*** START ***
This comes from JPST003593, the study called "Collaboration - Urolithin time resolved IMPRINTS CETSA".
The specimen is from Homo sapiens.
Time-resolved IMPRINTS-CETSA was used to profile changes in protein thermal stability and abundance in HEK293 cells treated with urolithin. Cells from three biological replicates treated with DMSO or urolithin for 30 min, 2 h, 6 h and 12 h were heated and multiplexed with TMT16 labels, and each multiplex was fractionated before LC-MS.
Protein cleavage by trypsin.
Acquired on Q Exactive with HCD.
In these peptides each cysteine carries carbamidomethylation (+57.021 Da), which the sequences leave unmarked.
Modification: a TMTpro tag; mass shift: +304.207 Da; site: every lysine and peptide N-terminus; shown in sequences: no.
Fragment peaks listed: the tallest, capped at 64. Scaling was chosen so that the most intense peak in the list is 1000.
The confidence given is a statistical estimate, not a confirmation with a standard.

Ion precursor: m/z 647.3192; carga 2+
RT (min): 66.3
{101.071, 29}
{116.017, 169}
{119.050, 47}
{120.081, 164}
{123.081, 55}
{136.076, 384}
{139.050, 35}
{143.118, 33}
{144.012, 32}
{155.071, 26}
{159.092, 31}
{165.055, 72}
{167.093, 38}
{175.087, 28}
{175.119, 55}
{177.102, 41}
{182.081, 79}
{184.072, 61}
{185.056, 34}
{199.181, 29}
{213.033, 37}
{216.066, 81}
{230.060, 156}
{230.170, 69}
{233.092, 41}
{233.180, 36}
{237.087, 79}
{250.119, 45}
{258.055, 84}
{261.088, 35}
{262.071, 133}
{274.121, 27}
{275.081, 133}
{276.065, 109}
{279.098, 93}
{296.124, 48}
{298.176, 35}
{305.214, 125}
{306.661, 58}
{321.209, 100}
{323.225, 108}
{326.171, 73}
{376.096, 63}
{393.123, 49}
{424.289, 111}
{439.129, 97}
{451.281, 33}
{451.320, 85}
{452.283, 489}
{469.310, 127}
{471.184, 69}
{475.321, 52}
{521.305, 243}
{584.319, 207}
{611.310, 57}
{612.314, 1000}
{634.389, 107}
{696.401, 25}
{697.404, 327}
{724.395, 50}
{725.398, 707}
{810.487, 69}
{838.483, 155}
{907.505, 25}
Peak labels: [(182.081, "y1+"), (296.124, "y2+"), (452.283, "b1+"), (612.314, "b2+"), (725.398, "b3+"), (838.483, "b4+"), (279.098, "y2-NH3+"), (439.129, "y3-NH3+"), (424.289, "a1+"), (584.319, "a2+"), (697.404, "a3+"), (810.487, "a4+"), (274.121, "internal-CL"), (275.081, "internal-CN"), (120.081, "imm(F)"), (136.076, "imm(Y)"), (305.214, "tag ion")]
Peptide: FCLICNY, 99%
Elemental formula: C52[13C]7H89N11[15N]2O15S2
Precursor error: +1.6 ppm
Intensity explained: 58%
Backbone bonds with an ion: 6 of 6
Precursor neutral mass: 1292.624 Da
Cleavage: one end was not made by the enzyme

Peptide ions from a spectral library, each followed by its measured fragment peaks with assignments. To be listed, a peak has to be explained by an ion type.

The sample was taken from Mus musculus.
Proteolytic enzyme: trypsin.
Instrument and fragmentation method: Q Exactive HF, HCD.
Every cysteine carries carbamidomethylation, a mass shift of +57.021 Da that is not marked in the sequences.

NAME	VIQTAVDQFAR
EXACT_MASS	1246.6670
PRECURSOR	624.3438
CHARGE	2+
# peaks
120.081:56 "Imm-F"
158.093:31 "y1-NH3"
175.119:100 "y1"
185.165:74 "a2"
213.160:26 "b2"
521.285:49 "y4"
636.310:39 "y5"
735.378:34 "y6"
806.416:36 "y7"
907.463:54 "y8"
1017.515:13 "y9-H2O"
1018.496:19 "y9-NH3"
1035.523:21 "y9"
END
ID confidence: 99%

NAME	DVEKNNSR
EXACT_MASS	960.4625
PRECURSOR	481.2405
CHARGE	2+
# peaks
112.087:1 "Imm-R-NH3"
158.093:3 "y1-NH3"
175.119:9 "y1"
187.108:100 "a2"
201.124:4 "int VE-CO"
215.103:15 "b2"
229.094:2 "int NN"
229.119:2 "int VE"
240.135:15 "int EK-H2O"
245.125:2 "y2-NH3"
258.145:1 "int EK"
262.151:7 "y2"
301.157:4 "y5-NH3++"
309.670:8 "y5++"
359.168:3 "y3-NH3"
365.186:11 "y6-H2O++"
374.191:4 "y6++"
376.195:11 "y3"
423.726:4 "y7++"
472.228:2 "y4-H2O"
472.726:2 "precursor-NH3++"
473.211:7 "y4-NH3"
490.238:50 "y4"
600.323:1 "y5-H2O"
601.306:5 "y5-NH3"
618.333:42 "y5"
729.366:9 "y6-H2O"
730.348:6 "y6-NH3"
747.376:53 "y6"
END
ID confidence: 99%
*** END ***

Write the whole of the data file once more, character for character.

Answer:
This comes from JPST003593, the study called "Collaboration - Urolithin time resolved IMPRINTS CETSA".
The specimen is from Homo sapiens.
Time-resolved IMPRINTS-CETSA was used to profile changes in protein thermal stability and abundance in HEK293 cells treated with urolithin. Cells from three biological replicates treated with DMSO or urolithin for 30 min, 2 h, 6 h and 12 h were heated and multiplexed with TMT16 labels, and each multiplex was fractionated before LC-MS.
Protein cleavage by trypsin.
Acquired on Q Exactive with HCD.
In these peptides each cysteine carries carbamidomethylation (+57.021 Da), which the sequences leave unmarked.
Modification: a TMTpro tag; mass shift: +304.207 Da; site: every lysine and peptide N-terminus; shown in sequences: no.
Fragment peaks listed: the tallest, capped at 64. Scaling was chosen so that the most intense peak in the list is 1000.
The confidence given is a statistical estimate, not a confirmation with a standard.

Ion precursor: m/z 647.3192; carga 2+
RT (min): 66.3
{101.071, 29}
{116.017, 169}
{119.050, 47}
{120.081, 164}
{123.081, 55}
{136.076, 384}
{139.050, 35}
{143.118, 33}
{144.012, 32}
{155.071, 26}
{159.092, 31}
{165.055, 72}
{167.093, 38}
{175.087, 28}
{175.119, 55}
{177.102, 41}
{182.081, 79}
{184.072, 61}
{185.056, 34}
{199.181, 29}
{213.033, 37}
{216.066, 81}
{230.060, 156}
{230.170, 69}
{233.092, 41}
{233.180, 36}
{237.087, 79}
{250.119, 45}
{258.055, 84}
{261.088, 35}
{262.071, 133}
{274.121, 27}
{275.081, 133}
{276.065, 109}
{279.098, 93}
{296.124, 48}
{298.176, 35}
{305.214, 125}
{306.661, 58}
{321.209, 100}
{323.225, 108}
{326.171, 73}
{376.096, 63}
{393.123, 49}
{424.289, 111}
{439.129, 97}
{451.281, 33}
{451.320, 85}
{452.283, 489}
{469.310, 127}
{471.184, 69}
{475.321, 52}
{521.305, 243}
{584.319, 207}
{611.310, 57}
{612.314, 1000}
{634.389, 107}
{696.401, 25}
{697.404, 327}
{724.395, 50}
{725.398, 707}
{810.487, 69}
{838.483, 155}
{907.505, 25}
Peak labels: [(182.081, "y1+"), (296.124, "y2+"), (452.283, "b1+"), (612.314, "b2+"), (725.398, "b3+"), (838.483, "b4+"), (279.098, "y2-NH3+"), (439.129, "y3-NH3+"), (424.289, "a1+"), (584.319, "a2+"), (697.404, "a3+"), (810.487, "a4+"), (274.121, "internal-CL"), (275.081, "internal-CN"), (120.081, "imm(F)"), (136.076, "imm(Y)"), (305.214, "tag ion")]
Peptide: FCLICNY, 99%
Elemental formula: C52[13C]7H89N11[15N]2O15S2
Precursor error: +1.6 ppm
Intensity explained: 58%
Backbone bonds with an ion: 6 of 6
Precursor neutral mass: 1292.624 Da
Cleavage: one end was not made by the enzyme

Peptide ions from a spectral library, each followed by its measured fragment peaks with assignments. To be listed, a peak has to be explained by an ion type.

The sample was taken from Mus musculus.
Proteolytic enzyme: trypsin.
Instrument and fragmentation method: Q Exactive HF, HCD.
Every cysteine carries carbamidomethylation, a mass shift of +57.021 Da that is not marked in the sequences.

NAME	VIQTAVDQFAR
EXACT_MASS	1246.6670
PRECURSOR	624.3438
CHARGE	2+
# peaks
120.081:56 "Imm-F"
158.093:31 "y1-NH3"
175.119:100 "y1"
185.165:74 "a2"
213.160:26 "b2"
521.285:49 "y4"
636.310:39 "y5"
735.378:34 "y6"
806.416:36 "y7"
907.463:54 "y8"
1017.515:13 "y9-H2O"
1018.496:19 "y9-NH3"
1035.523:21 "y9"
END
ID confidence: 99%

NAME	DVEKNNSR
EXACT_MASS	960.4625
PRECURSOR	481.2405
CHARGE	2+
# peaks
112.087:1 "Imm-R-NH3"
158.093:3 "y1-NH3"
175.119:9 "y1"
187.108:100 "a2"
201.124:4 "int VE-CO"
215.103:15 "b2"
229.094:2 "int NN"
229.119:2 "int VE"
240.135:15 "int EK-H2O"
245.125:2 "y2-NH3"
258.145:1 "int EK"
262.151:7 "y2"
301.157:4 "y5-NH3++"
309.670:8 "y5++"
359.168:3 "y3-NH3"
365.186:11 "y6-H2O++"
374.191:4 "y6++"
376.195:11 "y3"
423.726:4 "y7++"
472.228:2 "y4-H2O"
472.726:2 "precursor-NH3++"
473.211:7 "y4-NH3"
490.238:50 "y4"
600.323:1 "y5-H2O"
601.306:5 "y5-NH3"
618.333:42 "y5"
729.366:9 "y6-H2O"
730.348:6 "y6-NH3"
747.376:53 "y6"
END
ID confidence: 99%